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Applying social work law to asylum and immigration
Applying social work law to asylum and immigration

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1 A brief history of immigration law

(1) A poster from 1902 for an anti-immigration demonstration. (2) A black and white photo of a demonstration.
Figure 2 (1) An advertisement from 1902 for an anti-immigration demonstration. (2) A demonstration in the East End of London against the Alien Act 1905.

As Figure 2 shows, immigration restrictions in the UK are not new. The Aliens Act 1905 (AA 1905), which aimed to restrict the entry of Jewish refugees fleeing persecution from Eastern Europe, was the first UK Act relating to immigration in the twentieth century. Controls took place against a backdrop of widespread anti-Semitism in the UK and agitation for control over immigration by the labour movement and others. Although foreign migrants were referred to as ‘aliens’ in the legislation, rather than ‘Jews’, anti-Semitic prejudice was widespread in the debates of the time.

You might see echoes of these themes in the present day discussion of legislation to restrict migrants, asylum seekers and refugees from settling in the UK. Subsequent legislation such as the Commonwealth Immigrants Act 1962 and the immigration acts which followed are characterised by ever-increasing immigration controls against black and ethnic-minority communities, and subsequently other migrants such as those from Eastern Europe.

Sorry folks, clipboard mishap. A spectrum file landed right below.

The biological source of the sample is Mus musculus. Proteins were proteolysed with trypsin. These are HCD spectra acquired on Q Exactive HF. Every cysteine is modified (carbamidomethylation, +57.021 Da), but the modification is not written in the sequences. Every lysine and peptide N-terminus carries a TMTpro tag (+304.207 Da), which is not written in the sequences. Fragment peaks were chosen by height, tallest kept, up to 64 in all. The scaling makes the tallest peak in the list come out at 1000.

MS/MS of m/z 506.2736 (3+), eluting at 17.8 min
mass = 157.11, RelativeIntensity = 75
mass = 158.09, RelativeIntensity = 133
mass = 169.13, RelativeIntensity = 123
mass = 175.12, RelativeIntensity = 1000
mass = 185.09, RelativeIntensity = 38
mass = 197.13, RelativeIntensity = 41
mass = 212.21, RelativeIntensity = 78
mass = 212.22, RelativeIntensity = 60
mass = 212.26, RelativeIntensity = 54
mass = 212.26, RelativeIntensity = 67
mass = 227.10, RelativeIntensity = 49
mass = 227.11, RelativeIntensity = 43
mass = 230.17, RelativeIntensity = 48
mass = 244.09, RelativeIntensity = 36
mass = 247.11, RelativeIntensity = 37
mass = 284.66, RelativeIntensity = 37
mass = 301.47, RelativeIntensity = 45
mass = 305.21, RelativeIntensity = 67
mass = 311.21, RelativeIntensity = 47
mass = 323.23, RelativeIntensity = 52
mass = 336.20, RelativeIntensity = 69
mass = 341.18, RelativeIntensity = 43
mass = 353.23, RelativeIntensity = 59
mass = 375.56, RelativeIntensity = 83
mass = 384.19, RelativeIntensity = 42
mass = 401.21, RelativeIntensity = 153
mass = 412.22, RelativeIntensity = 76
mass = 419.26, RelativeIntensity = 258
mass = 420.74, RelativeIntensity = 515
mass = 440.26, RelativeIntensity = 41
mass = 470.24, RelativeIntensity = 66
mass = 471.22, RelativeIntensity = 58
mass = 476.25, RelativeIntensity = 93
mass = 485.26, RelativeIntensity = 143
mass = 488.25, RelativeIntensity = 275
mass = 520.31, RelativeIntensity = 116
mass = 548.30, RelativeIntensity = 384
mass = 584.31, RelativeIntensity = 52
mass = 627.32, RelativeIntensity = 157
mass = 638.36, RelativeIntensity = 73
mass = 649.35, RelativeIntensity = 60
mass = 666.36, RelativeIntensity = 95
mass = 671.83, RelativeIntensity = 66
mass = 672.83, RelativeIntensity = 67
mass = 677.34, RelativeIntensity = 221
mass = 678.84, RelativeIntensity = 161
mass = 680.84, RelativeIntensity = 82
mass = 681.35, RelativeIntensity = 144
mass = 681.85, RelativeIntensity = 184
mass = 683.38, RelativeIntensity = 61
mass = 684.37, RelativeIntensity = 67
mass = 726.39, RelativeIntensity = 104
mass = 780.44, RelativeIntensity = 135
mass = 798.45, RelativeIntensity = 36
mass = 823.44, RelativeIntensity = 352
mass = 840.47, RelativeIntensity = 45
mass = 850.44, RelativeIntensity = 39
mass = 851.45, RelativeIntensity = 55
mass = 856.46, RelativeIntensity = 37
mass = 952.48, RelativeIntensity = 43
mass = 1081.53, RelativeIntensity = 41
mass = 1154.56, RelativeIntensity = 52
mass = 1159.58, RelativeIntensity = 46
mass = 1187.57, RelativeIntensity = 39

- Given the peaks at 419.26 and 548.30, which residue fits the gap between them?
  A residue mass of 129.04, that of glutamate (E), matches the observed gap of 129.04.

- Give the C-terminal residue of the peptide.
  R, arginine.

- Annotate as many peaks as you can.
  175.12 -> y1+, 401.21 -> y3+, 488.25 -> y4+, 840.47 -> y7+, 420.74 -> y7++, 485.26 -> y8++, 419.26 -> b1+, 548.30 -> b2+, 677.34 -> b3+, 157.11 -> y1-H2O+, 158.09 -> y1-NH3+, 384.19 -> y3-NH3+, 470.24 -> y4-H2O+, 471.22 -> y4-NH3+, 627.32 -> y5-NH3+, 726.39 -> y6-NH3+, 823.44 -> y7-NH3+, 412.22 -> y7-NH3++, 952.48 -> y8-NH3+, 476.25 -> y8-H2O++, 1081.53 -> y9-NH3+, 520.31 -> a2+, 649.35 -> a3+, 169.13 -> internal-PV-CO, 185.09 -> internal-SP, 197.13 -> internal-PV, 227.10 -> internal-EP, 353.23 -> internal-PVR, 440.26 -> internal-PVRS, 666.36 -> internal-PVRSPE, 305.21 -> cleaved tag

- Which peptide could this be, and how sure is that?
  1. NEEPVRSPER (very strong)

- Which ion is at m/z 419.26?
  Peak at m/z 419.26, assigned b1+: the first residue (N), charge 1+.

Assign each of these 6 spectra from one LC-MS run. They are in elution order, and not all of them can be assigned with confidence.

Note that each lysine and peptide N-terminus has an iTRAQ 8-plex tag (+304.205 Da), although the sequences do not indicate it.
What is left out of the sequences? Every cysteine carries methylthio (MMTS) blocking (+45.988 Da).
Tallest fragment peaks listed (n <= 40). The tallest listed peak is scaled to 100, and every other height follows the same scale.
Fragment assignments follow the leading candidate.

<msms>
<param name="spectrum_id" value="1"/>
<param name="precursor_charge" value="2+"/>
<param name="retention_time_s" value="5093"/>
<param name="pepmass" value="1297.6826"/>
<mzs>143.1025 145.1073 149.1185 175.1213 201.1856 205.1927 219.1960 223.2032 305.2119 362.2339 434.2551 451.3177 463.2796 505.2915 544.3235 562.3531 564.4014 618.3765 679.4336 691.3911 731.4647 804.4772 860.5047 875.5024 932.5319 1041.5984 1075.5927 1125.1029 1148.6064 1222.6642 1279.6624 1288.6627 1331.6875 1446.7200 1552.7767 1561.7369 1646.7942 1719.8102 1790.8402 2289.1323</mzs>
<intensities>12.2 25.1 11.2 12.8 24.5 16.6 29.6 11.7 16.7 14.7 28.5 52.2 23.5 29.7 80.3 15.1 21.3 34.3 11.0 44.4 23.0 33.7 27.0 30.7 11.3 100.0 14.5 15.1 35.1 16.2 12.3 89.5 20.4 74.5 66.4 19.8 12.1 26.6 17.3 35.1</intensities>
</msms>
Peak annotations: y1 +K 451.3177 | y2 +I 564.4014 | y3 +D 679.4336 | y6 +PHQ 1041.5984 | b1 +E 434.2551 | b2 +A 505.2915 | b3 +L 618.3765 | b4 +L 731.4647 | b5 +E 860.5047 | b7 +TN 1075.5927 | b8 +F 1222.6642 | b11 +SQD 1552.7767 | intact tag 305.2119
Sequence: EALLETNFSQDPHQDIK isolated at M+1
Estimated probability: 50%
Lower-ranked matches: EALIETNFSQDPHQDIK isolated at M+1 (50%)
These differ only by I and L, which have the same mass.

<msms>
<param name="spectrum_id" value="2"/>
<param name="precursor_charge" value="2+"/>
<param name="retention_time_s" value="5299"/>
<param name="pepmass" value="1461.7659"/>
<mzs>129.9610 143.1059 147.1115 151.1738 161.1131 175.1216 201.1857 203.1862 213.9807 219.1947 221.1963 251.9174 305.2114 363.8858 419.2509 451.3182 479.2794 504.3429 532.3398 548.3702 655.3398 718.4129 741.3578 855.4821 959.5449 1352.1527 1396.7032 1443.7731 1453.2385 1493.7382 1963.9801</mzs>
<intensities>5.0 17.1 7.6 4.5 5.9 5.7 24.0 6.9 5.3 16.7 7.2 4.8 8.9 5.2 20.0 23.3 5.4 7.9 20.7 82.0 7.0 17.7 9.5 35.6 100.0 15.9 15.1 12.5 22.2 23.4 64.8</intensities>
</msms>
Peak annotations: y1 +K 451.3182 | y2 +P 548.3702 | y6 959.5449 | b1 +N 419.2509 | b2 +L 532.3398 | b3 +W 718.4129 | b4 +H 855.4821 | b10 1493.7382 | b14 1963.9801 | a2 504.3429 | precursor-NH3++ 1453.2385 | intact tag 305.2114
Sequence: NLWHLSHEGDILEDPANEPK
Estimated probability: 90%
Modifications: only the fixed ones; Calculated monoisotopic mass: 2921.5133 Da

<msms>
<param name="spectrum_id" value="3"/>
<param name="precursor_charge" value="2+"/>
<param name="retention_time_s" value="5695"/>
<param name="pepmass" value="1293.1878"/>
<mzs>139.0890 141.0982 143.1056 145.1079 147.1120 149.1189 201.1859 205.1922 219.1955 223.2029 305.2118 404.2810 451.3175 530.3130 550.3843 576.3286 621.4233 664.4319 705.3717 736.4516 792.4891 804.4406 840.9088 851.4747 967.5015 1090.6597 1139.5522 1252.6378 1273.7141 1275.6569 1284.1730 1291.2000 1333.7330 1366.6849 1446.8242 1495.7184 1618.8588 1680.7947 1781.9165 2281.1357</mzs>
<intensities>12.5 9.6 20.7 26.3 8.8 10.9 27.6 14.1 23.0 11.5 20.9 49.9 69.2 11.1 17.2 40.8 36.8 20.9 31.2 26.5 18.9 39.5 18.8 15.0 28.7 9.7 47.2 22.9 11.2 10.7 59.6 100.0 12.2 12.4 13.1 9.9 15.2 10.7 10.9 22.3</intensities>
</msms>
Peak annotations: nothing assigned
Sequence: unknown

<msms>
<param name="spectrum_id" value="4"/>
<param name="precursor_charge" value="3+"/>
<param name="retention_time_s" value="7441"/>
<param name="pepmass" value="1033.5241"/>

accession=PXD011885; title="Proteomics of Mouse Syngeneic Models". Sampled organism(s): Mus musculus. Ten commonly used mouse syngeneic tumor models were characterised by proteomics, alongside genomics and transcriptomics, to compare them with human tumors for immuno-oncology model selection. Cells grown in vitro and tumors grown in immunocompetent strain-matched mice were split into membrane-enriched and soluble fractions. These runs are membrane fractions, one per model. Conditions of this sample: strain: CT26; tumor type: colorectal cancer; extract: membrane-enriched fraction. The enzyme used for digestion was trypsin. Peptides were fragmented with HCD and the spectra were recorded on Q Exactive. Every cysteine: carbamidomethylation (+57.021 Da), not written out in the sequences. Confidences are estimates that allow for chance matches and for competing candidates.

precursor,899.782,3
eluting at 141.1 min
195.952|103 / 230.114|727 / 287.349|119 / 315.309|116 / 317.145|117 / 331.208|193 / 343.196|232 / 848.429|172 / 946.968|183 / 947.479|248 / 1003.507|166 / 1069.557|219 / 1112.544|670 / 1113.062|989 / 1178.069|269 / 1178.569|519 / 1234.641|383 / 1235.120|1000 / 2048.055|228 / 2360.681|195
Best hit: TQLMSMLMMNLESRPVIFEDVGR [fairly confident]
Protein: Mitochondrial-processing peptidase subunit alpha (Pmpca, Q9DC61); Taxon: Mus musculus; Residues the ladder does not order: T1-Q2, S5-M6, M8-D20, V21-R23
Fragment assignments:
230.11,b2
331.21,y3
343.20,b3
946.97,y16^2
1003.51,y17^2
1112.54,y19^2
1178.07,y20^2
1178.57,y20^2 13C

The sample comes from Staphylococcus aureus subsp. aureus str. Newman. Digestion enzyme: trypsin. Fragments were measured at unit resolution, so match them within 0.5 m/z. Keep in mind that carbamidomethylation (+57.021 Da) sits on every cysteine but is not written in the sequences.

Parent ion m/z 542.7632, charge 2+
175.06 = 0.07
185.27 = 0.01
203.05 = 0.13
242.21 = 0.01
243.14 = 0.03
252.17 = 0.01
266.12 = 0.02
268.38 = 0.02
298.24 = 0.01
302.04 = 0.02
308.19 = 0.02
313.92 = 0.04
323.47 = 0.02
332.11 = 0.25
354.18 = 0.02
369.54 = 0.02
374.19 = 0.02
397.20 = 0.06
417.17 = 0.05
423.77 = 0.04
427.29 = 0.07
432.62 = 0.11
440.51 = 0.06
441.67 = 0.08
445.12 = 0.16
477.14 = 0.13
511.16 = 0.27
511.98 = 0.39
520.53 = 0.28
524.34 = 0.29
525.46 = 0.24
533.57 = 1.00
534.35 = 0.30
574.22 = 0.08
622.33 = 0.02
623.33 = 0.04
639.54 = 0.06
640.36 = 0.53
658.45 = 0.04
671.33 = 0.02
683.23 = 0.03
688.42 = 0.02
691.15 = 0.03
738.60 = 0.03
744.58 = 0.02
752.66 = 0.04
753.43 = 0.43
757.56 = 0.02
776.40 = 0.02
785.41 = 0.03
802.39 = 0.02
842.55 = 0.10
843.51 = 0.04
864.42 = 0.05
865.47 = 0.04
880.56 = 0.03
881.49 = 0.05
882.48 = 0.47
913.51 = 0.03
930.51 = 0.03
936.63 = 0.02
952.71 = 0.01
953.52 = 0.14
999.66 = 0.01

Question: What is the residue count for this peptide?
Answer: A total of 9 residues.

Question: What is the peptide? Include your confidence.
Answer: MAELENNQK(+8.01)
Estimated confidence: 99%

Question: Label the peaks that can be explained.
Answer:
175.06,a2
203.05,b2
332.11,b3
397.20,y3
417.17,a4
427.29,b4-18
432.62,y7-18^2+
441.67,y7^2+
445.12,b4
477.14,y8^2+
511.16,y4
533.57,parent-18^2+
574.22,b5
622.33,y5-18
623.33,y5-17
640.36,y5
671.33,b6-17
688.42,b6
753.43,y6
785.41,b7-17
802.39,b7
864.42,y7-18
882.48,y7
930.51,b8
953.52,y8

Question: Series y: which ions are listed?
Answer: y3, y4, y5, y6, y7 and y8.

Although eligibility of public services to those without the right permission to be in the UK had been government policy prior to 2010, in 2012, Theresa May, the then Home Secretary, declared her intention ‘to create here in Britain a really hostile environment for illegal migration’ (Kirkup and Winnett, 2012). This was followed by rules and legislation to put this intention into practice, for example the Immigration Acts 2014 and 2016. In setting out to create an environment hostile to people with insecure immigration status, a danger has been that the environment has become hostile to all migrants, regardless of whether or not they are lawfully resident in the UK – including, for example, the recent scandal relating to the Windrush generation.

Despite these restrictions, there are many examples where social workers can, and do, support people with insecure immigration status in both the statutory and voluntary sectors. For example, acting as a point of contact, helping people to gather evidence and write evaluations, and helping people access permitted forms of support, including unrestricted benefits (like school meals and clothing grants) and support from third-sector organisations, like food banks, and crisis grants.

Optional reading

One positive example of how social workers and students apply the law to support asylum seekers and refugees is featured in this article from Community Care: The social workers defending the rights of refugees [Tip: hold Ctrl and click a link to open it in a new tab. (Hide tip)] (McNicoll, 2015).

In this course you will hear from practitioners working in this field and look at different ways in which social workers can best apply the law to support migrants, asylum seekers and refugees.